The world's largest ad group said headline pre-tax profit was up 1.5% at £532 million as it grew business in the UK and US to offset weaker trading in continental Europe. Sales were 3% higher at £5.5 billion.
WPP, which employs over 179,000 staff, said it expected 2014 to be "another demanding year" as a strong pound impacted currencies in faster growing markets in Asia and South America.
The company, led by founder and chief executive Sir Martin Sorrell, said a fragile eurozone, an unstable Middle East, the US budget deficit, crisis in the Ukraine and political decisions in the UK over its membership of the EU and Scottish devolution all created business uncertainty.
WPP said this led its client firms to reach "profitability objectives by cutting costs, rather than by growing the top line."
The marketing services group added: "Advertising as a proportion of gross domestic production should at least remain constant overall, although it is still at relatively depressed historical levels, particularly in mature markets."
The group's UK agencies include Burson-Marsteller, Ogilvy and RLM Finsbury.
In today's results, WPP reported that billings - the amount an agency charges its clients - was down 3% at £22.1 billion. But once sterling translations are stripped out the figure rose 5.7%.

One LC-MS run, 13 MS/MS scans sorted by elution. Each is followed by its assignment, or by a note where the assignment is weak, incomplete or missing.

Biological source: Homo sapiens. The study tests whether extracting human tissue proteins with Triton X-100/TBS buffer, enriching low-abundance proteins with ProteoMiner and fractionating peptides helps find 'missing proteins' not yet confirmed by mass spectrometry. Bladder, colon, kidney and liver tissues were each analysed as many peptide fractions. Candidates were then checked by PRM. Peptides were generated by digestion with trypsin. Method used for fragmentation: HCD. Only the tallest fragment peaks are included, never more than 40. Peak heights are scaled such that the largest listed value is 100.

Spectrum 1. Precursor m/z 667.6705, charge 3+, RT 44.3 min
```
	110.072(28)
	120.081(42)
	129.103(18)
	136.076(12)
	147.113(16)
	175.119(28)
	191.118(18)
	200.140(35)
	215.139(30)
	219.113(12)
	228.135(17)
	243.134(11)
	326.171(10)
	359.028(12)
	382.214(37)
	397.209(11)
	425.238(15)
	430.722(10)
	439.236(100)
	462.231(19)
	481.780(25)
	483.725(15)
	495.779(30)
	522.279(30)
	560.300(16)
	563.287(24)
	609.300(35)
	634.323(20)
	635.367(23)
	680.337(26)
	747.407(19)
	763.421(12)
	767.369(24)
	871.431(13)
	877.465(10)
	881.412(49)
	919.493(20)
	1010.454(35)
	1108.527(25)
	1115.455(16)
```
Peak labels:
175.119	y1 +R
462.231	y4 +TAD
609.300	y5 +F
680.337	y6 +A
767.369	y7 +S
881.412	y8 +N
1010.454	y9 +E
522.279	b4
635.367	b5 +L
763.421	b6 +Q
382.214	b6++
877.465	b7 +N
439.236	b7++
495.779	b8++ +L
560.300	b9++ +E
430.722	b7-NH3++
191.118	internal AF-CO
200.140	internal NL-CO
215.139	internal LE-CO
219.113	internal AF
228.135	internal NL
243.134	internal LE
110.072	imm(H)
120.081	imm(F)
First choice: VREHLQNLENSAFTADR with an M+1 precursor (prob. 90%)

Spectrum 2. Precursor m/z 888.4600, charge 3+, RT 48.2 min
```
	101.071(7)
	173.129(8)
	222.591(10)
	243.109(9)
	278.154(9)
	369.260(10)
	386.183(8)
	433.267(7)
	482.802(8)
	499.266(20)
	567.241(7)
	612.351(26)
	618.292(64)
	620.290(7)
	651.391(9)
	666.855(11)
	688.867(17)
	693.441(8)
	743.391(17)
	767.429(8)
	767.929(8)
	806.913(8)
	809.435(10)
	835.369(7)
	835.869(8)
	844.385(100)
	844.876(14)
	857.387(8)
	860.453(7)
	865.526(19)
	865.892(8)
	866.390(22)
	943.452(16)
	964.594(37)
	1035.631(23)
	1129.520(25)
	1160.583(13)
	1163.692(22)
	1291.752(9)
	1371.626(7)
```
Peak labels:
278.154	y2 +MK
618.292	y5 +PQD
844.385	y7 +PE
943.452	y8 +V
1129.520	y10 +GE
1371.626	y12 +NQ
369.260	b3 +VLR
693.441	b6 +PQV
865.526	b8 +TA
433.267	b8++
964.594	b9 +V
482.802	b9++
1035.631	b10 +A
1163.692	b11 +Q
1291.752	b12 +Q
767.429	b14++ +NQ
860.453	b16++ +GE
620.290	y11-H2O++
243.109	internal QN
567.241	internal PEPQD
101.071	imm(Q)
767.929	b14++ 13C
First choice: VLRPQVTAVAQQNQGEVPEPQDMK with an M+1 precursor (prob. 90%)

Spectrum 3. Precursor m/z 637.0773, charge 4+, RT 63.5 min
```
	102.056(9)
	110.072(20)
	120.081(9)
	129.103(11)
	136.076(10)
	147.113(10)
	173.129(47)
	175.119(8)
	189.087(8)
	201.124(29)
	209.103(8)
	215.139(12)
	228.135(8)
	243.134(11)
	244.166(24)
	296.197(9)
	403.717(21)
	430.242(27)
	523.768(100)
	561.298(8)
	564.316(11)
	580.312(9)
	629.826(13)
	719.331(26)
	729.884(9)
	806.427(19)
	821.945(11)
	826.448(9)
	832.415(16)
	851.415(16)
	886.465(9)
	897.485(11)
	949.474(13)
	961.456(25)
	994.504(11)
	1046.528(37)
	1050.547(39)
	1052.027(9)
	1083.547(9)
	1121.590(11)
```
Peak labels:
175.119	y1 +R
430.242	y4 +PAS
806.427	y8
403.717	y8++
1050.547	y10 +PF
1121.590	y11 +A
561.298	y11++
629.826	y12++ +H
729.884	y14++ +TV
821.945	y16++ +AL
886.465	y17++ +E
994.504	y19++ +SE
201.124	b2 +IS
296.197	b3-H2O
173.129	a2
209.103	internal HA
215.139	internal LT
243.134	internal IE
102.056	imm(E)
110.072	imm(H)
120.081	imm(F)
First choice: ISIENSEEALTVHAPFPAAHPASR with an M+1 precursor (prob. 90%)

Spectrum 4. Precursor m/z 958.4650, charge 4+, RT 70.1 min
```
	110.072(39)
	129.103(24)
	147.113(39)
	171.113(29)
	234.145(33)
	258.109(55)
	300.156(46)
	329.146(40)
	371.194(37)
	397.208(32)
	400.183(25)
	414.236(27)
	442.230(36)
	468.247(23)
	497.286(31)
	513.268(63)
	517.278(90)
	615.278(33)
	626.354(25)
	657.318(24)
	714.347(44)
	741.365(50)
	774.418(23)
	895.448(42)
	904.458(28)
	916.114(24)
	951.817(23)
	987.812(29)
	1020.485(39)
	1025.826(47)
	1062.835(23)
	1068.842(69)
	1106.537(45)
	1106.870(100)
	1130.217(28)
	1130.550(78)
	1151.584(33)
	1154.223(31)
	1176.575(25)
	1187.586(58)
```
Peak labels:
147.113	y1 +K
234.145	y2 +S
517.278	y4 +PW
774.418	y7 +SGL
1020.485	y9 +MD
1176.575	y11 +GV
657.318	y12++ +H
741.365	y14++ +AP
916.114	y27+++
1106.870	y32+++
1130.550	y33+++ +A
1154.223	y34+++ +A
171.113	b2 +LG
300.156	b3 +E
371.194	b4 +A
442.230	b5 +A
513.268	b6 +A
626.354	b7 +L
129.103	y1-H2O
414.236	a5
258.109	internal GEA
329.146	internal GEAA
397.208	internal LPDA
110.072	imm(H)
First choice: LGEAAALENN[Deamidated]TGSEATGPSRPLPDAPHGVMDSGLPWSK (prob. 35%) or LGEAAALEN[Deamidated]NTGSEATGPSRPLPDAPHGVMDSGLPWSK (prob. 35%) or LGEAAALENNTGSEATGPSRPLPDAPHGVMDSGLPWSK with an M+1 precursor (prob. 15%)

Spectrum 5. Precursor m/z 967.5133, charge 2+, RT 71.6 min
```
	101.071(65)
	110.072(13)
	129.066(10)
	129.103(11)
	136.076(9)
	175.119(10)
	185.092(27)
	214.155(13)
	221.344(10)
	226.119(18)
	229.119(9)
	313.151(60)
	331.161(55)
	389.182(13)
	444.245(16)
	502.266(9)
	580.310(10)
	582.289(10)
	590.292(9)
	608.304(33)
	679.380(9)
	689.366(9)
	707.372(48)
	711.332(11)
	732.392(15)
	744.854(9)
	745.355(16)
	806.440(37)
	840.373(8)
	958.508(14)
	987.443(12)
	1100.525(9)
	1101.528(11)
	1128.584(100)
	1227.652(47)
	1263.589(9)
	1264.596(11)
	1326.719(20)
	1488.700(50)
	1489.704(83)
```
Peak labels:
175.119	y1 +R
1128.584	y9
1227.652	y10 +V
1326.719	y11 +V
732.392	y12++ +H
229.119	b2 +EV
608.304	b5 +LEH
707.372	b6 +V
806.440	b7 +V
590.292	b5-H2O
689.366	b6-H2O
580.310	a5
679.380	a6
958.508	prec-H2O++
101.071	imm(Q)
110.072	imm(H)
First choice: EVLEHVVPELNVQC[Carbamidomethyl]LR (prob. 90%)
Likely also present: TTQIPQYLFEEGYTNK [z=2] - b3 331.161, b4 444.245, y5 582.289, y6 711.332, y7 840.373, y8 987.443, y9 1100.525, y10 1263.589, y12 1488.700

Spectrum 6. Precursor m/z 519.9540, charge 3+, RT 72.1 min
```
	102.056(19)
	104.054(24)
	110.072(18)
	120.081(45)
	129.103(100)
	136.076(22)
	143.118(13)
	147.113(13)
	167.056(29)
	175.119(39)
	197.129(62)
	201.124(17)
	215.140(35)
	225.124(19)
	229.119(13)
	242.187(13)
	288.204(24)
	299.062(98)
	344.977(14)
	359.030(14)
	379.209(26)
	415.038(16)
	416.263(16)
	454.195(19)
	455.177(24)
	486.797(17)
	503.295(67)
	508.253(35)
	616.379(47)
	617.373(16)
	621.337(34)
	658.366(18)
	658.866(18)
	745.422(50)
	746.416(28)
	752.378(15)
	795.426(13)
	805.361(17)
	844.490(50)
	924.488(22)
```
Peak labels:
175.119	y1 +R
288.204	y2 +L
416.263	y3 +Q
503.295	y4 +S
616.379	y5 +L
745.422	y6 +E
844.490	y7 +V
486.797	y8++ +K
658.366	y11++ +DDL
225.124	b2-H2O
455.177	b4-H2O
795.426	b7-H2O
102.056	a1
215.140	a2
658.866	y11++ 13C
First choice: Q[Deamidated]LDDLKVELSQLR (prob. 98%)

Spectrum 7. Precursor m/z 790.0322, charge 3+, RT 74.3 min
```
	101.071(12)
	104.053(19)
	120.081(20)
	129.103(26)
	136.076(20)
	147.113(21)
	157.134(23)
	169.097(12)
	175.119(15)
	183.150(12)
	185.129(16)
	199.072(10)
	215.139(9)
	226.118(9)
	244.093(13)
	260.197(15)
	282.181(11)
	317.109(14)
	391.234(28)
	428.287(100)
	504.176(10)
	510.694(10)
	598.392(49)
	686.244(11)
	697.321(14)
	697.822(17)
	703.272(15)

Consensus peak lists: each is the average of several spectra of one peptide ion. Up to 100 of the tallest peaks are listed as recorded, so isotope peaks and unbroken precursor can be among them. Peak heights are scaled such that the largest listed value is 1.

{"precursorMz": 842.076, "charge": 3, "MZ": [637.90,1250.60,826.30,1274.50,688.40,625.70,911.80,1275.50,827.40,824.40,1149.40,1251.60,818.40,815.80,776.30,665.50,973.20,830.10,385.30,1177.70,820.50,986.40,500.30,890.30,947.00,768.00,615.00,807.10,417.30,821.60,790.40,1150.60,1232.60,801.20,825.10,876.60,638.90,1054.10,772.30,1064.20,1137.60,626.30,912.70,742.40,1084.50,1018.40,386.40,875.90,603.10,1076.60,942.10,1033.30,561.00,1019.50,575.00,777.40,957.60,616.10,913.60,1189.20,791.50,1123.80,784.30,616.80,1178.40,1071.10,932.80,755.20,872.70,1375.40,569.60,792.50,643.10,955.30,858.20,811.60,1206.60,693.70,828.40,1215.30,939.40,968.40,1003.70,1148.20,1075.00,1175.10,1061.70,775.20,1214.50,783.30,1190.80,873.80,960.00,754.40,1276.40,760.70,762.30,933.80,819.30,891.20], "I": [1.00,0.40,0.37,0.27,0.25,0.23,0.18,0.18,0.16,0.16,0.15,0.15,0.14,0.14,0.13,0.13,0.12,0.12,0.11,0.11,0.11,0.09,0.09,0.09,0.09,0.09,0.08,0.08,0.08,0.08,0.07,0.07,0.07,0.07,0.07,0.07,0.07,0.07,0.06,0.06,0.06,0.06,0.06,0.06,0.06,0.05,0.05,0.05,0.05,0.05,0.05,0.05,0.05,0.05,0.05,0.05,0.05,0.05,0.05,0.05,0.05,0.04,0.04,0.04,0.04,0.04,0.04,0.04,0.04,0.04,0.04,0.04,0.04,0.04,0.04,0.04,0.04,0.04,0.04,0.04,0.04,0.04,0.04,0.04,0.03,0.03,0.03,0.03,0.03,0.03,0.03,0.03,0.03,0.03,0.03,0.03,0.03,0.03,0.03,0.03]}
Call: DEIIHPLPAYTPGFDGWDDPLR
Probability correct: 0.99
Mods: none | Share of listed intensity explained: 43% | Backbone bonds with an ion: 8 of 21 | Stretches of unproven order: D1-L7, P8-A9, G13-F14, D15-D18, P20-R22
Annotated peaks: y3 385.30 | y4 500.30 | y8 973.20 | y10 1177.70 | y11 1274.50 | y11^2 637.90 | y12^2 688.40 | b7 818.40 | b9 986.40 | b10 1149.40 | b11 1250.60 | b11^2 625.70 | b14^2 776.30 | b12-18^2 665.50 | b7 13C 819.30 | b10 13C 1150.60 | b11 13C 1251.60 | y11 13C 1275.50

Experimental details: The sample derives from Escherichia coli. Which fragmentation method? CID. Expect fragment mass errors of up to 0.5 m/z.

The group forecast like-for-like sales would grow at over 3% in 2014, compared to a 8.7% jump in the first half of the year.
In the UK the firm posted sales up 17.2% to £784 million as it grew in public relations and media investment management, which offset weaker sales among its data management and healthcare communications arms.
In the US, sales lifted 2.1% to £1.9 billion as its public affairs and public relations and data management arms performed well.
But in continental Europe half-year sales slipped 1.1% to £1.2 billion as difficult markets in countries such as Italy, Ireland and Switzerland offset strong growth in Spain, Portugal and the Netherlands.
Edison Investment Research analyst Fiona Orford-Williams said: "WPP's interim figures show the stark impact of currency shifts, but stripping these out, the progress is very encouraging."